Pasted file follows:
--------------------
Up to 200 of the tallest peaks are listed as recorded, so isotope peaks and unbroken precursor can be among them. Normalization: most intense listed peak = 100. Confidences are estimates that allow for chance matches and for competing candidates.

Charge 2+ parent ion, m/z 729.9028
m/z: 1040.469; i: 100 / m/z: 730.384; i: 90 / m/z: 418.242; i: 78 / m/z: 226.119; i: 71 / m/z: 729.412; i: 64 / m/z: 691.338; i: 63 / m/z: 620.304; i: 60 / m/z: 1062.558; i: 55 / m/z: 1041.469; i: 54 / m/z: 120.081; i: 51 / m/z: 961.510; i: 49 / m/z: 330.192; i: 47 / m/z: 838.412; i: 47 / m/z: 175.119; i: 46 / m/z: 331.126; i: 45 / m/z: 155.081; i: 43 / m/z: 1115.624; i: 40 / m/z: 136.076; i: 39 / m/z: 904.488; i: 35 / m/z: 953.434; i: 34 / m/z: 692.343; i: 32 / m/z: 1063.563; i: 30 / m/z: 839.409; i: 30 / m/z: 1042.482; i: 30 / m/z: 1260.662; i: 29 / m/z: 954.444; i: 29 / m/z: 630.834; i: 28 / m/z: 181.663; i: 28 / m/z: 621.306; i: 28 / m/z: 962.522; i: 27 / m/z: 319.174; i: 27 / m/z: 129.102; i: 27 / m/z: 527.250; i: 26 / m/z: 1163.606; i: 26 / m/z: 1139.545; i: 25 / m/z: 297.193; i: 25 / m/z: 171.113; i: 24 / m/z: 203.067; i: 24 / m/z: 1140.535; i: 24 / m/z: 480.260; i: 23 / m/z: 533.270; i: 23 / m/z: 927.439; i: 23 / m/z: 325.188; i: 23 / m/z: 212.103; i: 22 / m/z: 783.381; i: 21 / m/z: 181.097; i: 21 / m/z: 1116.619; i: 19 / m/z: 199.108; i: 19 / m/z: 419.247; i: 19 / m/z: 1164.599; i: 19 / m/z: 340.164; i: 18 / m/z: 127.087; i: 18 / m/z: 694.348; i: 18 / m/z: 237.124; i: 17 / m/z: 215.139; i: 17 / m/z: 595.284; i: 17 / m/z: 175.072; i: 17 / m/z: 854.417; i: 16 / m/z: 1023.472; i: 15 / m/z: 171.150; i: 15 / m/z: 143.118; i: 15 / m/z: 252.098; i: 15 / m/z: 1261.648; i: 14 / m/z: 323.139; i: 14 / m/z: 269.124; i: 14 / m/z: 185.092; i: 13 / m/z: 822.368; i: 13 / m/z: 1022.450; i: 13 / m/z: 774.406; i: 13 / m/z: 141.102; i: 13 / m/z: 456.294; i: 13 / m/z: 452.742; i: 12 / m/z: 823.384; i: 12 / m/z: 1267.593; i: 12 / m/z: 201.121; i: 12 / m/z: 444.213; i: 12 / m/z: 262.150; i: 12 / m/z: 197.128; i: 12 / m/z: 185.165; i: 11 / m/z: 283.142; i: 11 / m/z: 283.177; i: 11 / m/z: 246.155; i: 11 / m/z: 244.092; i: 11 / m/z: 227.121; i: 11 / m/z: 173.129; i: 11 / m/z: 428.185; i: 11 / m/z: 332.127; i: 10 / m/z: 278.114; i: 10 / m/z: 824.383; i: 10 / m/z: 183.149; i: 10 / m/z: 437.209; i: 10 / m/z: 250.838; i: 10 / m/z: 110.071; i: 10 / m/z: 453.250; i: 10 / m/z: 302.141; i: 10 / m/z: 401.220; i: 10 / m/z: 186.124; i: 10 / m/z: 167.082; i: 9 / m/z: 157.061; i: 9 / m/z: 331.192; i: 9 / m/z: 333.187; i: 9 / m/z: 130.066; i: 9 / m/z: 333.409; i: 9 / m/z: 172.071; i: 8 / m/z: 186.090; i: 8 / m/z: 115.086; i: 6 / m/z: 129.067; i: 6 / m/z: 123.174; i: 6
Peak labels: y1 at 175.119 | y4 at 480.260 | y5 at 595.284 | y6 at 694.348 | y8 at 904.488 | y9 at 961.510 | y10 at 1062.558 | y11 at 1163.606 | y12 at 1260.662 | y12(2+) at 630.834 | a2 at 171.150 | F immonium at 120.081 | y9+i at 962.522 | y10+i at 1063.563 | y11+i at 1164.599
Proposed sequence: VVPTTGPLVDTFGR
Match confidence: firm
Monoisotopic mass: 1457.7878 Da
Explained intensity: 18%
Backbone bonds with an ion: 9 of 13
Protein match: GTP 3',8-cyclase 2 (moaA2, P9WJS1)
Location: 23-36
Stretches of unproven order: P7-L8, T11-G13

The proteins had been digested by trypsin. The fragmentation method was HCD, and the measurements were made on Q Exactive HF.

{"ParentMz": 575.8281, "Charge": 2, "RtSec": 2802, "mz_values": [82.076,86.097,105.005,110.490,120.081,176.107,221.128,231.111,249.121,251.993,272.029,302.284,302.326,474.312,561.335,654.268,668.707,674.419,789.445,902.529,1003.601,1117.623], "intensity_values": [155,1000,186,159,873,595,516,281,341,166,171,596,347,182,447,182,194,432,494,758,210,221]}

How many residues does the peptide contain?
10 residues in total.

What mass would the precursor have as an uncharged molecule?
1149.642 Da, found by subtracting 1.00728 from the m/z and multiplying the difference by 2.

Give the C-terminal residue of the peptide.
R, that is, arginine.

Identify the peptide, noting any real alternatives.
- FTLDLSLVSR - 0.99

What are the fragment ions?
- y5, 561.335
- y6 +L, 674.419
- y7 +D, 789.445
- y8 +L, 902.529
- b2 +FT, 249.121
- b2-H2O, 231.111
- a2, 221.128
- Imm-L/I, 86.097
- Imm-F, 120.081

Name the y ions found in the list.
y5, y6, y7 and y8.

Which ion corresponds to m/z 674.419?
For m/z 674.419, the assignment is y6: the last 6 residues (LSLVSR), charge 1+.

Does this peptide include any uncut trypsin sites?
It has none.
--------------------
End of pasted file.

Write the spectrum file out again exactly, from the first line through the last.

Up to 200 of the tallest peaks are listed as recorded, so isotope peaks and unbroken precursor can be among them. Normalization: most intense listed peak = 100. Confidences are estimates that allow for chance matches and for competing candidates.

Charge 2+ parent ion, m/z 729.9028
m/z: 1040.469; i: 100 / m/z: 730.384; i: 90 / m/z: 418.242; i: 78 / m/z: 226.119; i: 71 / m/z: 729.412; i: 64 / m/z: 691.338; i: 63 / m/z: 620.304; i: 60 / m/z: 1062.558; i: 55 / m/z: 1041.469; i: 54 / m/z: 120.081; i: 51 / m/z: 961.510; i: 49 / m/z: 330.192; i: 47 / m/z: 838.412; i: 47 / m/z: 175.119; i: 46 / m/z: 331.126; i: 45 / m/z: 155.081; i: 43 / m/z: 1115.624; i: 40 / m/z: 136.076; i: 39 / m/z: 904.488; i: 35 / m/z: 953.434; i: 34 / m/z: 692.343; i: 32 / m/z: 1063.563; i: 30 / m/z: 839.409; i: 30 / m/z: 1042.482; i: 30 / m/z: 1260.662; i: 29 / m/z: 954.444; i: 29 / m/z: 630.834; i: 28 / m/z: 181.663; i: 28 / m/z: 621.306; i: 28 / m/z: 962.522; i: 27 / m/z: 319.174; i: 27 / m/z: 129.102; i: 27 / m/z: 527.250; i: 26 / m/z: 1163.606; i: 26 / m/z: 1139.545; i: 25 / m/z: 297.193; i: 25 / m/z: 171.113; i: 24 / m/z: 203.067; i: 24 / m/z: 1140.535; i: 24 / m/z: 480.260; i: 23 / m/z: 533.270; i: 23 / m/z: 927.439; i: 23 / m/z: 325.188; i: 23 / m/z: 212.103; i: 22 / m/z: 783.381; i: 21 / m/z: 181.097; i: 21 / m/z: 1116.619; i: 19 / m/z: 199.108; i: 19 / m/z: 419.247; i: 19 / m/z: 1164.599; i: 19 / m/z: 340.164; i: 18 / m/z: 127.087; i: 18 / m/z: 694.348; i: 18 / m/z: 237.124; i: 17 / m/z: 215.139; i: 17 / m/z: 595.284; i: 17 / m/z: 175.072; i: 17 / m/z: 854.417; i: 16 / m/z: 1023.472; i: 15 / m/z: 171.150; i: 15 / m/z: 143.118; i: 15 / m/z: 252.098; i: 15 / m/z: 1261.648; i: 14 / m/z: 323.139; i: 14 / m/z: 269.124; i: 14 / m/z: 185.092; i: 13 / m/z: 822.368; i: 13 / m/z: 1022.450; i: 13 / m/z: 774.406; i: 13 / m/z: 141.102; i: 13 / m/z: 456.294; i: 13 / m/z: 452.742; i: 12 / m/z: 823.384; i: 12 / m/z: 1267.593; i: 12 / m/z: 201.121; i: 12 / m/z: 444.213; i: 12 / m/z: 262.150; i: 12 / m/z: 197.128; i: 12 / m/z: 185.165; i: 11 / m/z: 283.142; i: 11 / m/z: 283.177; i: 11 / m/z: 246.155; i: 11 / m/z: 244.092; i: 11 / m/z: 227.121; i: 11 / m/z: 173.129; i: 11 / m/z: 428.185; i: 11 / m/z: 332.127; i: 10 / m/z: 278.114; i: 10 / m/z: 824.383; i: 10 / m/z: 183.149; i: 10 / m/z: 437.209; i: 10 / m/z: 250.838; i: 10 / m/z: 110.071; i: 10 / m/z: 453.250; i: 10 / m/z: 302.141; i: 10 / m/z: 401.220; i: 10 / m/z: 186.124; i: 10 / m/z: 167.082; i: 9 / m/z: 157.061; i: 9 / m/z: 331.192; i: 9 / m/z: 333.187; i: 9 / m/z: 130.066; i: 9 / m/z: 333.409; i: 9 / m/z: 172.071; i: 8 / m/z: 186.090; i: 8 / m/z: 115.086; i: 6 / m/z: 129.067; i: 6 / m/z: 123.174; i: 6
Peak labels: y1 at 175.119 | y4 at 480.260 | y5 at 595.284 | y6 at 694.348 | y8 at 904.488 | y9 at 961.510 | y10 at 1062.558 | y11 at 1163.606 | y12 at 1260.662 | y12(2+) at 630.834 | a2 at 171.150 | F immonium at 120.081 | y9+i at 962.522 | y10+i at 1063.563 | y11+i at 1164.599
Proposed sequence: VVPTTGPLVDTFGR
Match confidence: firm
Monoisotopic mass: 1457.7878 Da
Explained intensity: 18%
Backbone bonds with an ion: 9 of 13
Protein match: GTP 3',8-cyclase 2 (moaA2, P9WJS1)
Location: 23-36
Stretches of unproven order: P7-L8, T11-G13

The proteins had been digested by trypsin. The fragmentation method was HCD, and the measurements were made on Q Exactive HF.

{"ParentMz": 575.8281, "Charge": 2, "RtSec": 2802, "mz_values": [82.076,86.097,105.005,110.490,120.081,176.107,221.128,231.111,249.121,251.993,272.029,302.284,302.326,474.312,561.335,654.268,668.707,674.419,789.445,902.529,1003.601,1117.623], "intensity_values": [155,1000,186,159,873,595,516,281,341,166,171,596,347,182,447,182,194,432,494,758,210,221]}

How many residues does the peptide contain?
10 residues in total.

What mass would the precursor have as an uncharged molecule?
1149.642 Da, found by subtracting 1.00728 from the m/z and multiplying the difference by 2.

Give the C-terminal residue of the peptide.
R, that is, arginine.

Identify the peptide, noting any real alternatives.
- FTLDLSLVSR - 0.99

What are the fragment ions?
- y5, 561.335
- y6 +L, 674.419
- y7 +D, 789.445
- y8 +L, 902.529
- b2 +FT, 249.121
- b2-H2O, 231.111
- a2, 221.128
- Imm-L/I, 86.097
- Imm-F, 120.081

Name the y ions found in the list.
y5, y6, y7 and y8.

Which ion corresponds to m/z 674.419?
For m/z 674.419, the assignment is y6: the last 6 residues (LSLVSR), charge 1+.

Does this peptide include any uncut trypsin sites?
It has none.